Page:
I am (not) I


“Before we can understand the Universal Soul, we must understand our own, and before we understand our soul, we must explore all that eclipses our true selves, especially the wily “I” that takes on a thousand disguises to distract us.” BKS Iyengar

This portion of reading in Chapter 6 is so juicy…highly recommend all to read! The topics covered are absolutely ones that are in need of understanding as we move through yoga and move through life. The “human condition”, the obstacles we face along the way, and the way we fit into the scheme of Nature all are integral to just being us.

The very thing that makes humans human is the ability to contemplate our Self, to wonder “Who am I?” and engage in the world on a level that includes moral and spiritual contemplation. Why we do this and how we might find the answer to this age-old question is the foundation of yoga. And, as we live and practice as humans, I think we all have found that we are not free of obstacles or frustrations. Understanding these obstacles can go a long way to help us through some of our more trying times.

The 5 Kleshas (Obstacles/Afflictions) “The Afflictions are a particular pattern of disturbance to the human consciousness, as universal and prevalent as fruit flies to healthy apples…interwoven into the fiber of all our beings.”

  1. AVIDYA – Spiritual ignorance – Our great forgetting of who we really are and attaching ourself to things that are impermanent and transient, causing a deep feeling of insecurity and shifting reality. Mistaking the real for the unreal, the transient for the permanent, and the not-self for the self.
  2. ASMITA – Pride“Our unique and stainless individuality, can, through the saddening and obscure years of life, harden into an exclusive shell of selfishness, of me, of pride” My couch, my car, my husband, my body, my brain, my ideas…all lead to an identity that we want to live forever, but can crack at any moment. We attach our Self to these things that change, die, break down, disappear, so through yoga must learn to experience life through gratitude and not possessiveness.
  3. RAGA – Attachment to pleasure – It is human nature to seek out the things that make us feel happy, that bring us pleasure, but even those don’t last forever. In the end, there is pain when we attach ourselves to that which is pleasurable and changing.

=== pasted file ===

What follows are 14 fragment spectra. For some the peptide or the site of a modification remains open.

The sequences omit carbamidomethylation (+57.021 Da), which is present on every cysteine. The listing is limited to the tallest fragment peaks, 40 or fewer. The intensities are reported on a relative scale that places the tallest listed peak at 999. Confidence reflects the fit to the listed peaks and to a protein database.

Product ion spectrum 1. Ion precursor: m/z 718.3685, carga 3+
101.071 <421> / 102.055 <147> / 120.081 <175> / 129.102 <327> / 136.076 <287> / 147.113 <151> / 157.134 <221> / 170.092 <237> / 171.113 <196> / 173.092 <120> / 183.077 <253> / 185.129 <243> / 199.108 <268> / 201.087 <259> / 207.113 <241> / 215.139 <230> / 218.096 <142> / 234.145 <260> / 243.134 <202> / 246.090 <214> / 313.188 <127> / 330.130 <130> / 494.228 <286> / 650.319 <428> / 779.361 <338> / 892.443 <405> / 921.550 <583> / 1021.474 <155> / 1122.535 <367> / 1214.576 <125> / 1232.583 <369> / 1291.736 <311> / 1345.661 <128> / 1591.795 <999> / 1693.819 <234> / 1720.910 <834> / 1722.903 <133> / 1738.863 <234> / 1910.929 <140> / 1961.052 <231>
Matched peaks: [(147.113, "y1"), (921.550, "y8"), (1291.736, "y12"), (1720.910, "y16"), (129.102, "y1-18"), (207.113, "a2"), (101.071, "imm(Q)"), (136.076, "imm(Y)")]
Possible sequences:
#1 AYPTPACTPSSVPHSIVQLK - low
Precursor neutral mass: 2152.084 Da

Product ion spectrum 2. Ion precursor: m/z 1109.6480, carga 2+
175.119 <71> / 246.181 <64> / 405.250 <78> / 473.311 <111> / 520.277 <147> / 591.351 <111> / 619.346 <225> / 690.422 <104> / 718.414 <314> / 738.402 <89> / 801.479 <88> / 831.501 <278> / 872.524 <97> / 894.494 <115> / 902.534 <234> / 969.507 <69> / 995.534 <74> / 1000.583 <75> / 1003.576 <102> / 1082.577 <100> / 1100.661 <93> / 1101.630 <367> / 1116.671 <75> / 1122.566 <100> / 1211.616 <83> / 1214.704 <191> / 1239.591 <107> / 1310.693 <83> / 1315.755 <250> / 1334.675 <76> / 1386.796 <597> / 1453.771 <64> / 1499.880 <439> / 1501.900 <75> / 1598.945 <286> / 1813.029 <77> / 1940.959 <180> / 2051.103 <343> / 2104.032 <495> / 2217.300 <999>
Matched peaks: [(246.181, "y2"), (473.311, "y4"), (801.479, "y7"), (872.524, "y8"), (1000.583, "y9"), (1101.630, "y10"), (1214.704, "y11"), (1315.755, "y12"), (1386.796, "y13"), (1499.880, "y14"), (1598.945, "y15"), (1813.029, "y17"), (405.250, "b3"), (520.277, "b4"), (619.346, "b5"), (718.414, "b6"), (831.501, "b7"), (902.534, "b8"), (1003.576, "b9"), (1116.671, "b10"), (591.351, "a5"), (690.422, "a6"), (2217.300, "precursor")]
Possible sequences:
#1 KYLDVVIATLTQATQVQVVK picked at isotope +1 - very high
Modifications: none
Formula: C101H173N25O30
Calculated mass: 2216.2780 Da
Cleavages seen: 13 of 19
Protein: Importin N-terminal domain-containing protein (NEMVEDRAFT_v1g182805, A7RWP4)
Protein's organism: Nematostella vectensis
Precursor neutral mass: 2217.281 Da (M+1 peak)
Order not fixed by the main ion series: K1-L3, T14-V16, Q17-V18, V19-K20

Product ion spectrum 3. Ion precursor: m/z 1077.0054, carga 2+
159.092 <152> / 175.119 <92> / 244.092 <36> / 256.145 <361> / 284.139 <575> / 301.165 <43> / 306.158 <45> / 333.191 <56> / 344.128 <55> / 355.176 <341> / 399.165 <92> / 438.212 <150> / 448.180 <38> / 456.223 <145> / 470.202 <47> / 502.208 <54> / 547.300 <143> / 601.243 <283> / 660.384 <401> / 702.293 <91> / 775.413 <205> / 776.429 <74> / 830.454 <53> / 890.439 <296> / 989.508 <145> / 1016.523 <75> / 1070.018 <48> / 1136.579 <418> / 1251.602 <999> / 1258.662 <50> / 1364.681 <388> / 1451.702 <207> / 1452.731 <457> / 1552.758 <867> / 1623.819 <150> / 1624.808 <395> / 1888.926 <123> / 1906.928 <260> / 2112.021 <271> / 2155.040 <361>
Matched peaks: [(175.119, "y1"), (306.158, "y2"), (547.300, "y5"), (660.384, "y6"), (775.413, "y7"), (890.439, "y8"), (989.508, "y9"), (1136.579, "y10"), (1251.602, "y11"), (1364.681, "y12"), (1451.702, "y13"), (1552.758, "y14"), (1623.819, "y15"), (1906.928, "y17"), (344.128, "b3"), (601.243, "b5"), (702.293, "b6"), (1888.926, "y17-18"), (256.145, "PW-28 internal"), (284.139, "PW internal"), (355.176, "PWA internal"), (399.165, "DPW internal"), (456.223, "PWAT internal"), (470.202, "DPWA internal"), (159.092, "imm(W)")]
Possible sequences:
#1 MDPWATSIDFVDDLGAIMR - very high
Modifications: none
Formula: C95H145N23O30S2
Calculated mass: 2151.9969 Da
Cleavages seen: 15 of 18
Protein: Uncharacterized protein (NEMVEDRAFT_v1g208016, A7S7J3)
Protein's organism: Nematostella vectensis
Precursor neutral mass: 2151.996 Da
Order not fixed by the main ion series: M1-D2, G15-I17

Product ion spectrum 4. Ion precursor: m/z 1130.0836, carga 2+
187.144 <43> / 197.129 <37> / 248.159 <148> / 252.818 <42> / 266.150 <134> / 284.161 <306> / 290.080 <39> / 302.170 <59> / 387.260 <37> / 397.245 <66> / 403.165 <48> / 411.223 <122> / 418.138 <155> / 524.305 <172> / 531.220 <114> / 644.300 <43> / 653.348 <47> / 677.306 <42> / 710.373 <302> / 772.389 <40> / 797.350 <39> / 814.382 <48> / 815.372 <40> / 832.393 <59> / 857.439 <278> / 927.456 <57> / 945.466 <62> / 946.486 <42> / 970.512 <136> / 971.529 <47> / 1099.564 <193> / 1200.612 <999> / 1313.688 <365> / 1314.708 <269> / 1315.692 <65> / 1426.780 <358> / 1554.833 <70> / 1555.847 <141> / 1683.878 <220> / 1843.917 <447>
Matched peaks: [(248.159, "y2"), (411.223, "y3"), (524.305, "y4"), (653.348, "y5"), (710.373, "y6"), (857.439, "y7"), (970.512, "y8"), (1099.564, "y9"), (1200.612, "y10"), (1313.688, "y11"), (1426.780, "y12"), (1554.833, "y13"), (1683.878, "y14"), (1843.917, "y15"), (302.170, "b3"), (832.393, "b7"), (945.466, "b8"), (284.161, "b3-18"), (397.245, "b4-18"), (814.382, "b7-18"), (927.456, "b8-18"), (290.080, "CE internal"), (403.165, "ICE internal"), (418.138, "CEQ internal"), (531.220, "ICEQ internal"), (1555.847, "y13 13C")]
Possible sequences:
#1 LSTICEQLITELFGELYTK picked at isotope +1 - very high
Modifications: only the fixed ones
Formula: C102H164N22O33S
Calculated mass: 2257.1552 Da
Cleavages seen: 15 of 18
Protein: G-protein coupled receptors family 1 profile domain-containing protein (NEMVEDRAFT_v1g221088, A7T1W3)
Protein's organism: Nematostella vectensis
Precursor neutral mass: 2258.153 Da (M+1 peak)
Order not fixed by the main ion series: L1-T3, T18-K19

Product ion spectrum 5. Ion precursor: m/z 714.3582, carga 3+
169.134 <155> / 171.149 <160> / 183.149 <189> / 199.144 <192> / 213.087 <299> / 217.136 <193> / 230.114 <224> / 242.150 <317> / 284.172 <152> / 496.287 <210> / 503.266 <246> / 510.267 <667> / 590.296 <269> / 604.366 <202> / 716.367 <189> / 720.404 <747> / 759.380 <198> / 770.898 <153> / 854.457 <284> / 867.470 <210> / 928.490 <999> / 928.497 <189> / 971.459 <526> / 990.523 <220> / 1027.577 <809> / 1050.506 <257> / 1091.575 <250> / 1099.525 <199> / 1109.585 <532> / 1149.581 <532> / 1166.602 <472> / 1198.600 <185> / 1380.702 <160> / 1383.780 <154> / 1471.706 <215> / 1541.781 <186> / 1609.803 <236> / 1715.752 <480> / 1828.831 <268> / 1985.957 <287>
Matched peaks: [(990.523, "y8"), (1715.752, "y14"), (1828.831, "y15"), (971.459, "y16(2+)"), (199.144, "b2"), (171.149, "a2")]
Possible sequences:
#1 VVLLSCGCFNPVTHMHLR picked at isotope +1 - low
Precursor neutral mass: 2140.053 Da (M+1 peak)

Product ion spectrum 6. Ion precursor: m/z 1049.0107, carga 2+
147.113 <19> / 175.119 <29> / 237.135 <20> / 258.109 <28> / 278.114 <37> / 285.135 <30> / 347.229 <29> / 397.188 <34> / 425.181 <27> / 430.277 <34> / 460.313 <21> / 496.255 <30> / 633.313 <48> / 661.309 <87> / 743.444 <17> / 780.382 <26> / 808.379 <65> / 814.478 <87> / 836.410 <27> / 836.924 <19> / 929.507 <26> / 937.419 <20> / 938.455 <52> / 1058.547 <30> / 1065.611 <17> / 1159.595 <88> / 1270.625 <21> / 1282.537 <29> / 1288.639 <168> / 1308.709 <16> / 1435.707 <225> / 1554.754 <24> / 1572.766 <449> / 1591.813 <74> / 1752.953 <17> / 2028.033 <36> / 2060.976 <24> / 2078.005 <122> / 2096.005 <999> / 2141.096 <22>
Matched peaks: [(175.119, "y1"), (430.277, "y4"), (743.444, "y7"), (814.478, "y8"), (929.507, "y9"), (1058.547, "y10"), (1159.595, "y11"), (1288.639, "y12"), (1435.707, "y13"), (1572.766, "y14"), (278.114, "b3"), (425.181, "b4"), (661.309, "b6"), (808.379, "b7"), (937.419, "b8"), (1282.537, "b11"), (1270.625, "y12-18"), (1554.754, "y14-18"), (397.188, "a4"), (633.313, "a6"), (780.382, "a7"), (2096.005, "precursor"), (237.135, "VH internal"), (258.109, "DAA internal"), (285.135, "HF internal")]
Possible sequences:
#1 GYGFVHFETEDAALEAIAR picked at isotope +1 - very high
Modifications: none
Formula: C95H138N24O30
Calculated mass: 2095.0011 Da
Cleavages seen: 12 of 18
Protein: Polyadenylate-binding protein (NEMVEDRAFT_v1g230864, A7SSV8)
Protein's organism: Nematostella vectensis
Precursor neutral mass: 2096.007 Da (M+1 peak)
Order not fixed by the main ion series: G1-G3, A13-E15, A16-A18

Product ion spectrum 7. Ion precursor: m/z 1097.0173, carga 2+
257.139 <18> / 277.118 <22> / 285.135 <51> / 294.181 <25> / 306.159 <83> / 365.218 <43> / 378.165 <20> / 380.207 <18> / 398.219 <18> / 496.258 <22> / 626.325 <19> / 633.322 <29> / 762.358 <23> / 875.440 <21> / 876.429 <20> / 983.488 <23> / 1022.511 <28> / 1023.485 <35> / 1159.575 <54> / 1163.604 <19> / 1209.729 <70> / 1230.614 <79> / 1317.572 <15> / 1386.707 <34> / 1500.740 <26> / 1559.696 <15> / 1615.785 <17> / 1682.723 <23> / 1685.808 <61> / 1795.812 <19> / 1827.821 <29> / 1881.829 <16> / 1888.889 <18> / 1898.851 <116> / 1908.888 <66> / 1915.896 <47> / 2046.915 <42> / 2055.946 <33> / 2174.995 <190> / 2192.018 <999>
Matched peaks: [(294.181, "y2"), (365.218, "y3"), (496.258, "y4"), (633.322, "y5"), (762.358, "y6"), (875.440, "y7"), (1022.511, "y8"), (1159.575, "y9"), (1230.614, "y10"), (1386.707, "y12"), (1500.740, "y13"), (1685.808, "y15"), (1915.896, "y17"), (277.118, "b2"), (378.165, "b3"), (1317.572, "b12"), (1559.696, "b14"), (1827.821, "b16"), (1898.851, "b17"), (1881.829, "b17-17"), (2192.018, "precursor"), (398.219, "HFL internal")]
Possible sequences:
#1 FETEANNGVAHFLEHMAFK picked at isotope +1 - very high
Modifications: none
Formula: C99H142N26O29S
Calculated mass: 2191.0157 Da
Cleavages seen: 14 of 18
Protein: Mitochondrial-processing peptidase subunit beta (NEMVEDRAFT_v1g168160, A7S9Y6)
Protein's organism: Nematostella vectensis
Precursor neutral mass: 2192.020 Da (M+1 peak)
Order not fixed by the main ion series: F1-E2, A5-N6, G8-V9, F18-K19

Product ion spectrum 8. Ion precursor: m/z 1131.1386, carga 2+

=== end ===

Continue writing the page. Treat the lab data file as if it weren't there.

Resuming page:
4. DVESA – Aversion to pain – It is also human nature to avoid things we don’t like or find painful, but who among us has really been able to do that? Things happen anyway – deaths, sickness, injury, break-ups, etc…so how do we deal with them? We must be open to looking deeper into that which causes us pain, to learn and grow and transform that negative into a positive.
  5. ABHINIVESA – Clinging to life – As the Yoga Sutras say, this is the hardest of all afflictions, as even the wise person still clings to life. We are stuck in this limbo of protecting what we have, but also being ok to let it go when it goes, bringing us back to the original ignorance of thinking we are all things transient instead of the permanent consciousness. “Discover what does not die, and the illusion of death is unmasked. That is the conquest of death.” And this, in the end, is the goal of yoga -to know every nook and cranny of our Nature so that we can see clearly what is permanent and not permanent.

But don’t be discouraged by these afflictions! We all know they exist and yoga is a great tool to work within and through them! It is an empowering force, not a negative resignation. We just have to look at all the pieces clearly to put together our own Truth. There is Spirit and there is Nature, and we just have to inform ourselves to all the differences between the two.

“To yoga, nature is nature, and spirit is spirit. They intercommunicate, and the spiritual Soul is supreme, the abiding reality. But we must take nature seriously as we belong to it and live in it.”

There is an “evolutionary theory” in Yoga that has to do with how the subtle energies running through all of life ultimately express themselves in all their beautiful diversity. Yoga practice literally teaches us to dissect our own embodiment, understanding all the “stuff” that eclipses our True Nature. With this knowledge, we dispel our original ignorance, therefore removing all other obstacles, and come to know our Self completely.

Jennie Williford CIYT

Jennie Williford (CIYT Level 3) is a transplant to LaCrosse via Montana, Illinois, and originally Texas. Throughout her life moves and 5 trips to India, Jennie has acquired a well-rounded and multi-faceted approach to Iyengar Yoga since her start in 1998. Jennie loves the experimental and explorative nature of yoga in accessing deeper knowledge of the Self on every level. The practice of yoga can be intense and introspective, however as practitioners we can be light-hearted and open-minded in our discipline. Jennie is intrigued by the philosophy of yoga and hopes to share this depth of subject while teaching the physical and mental benefits that come from the practice of posture.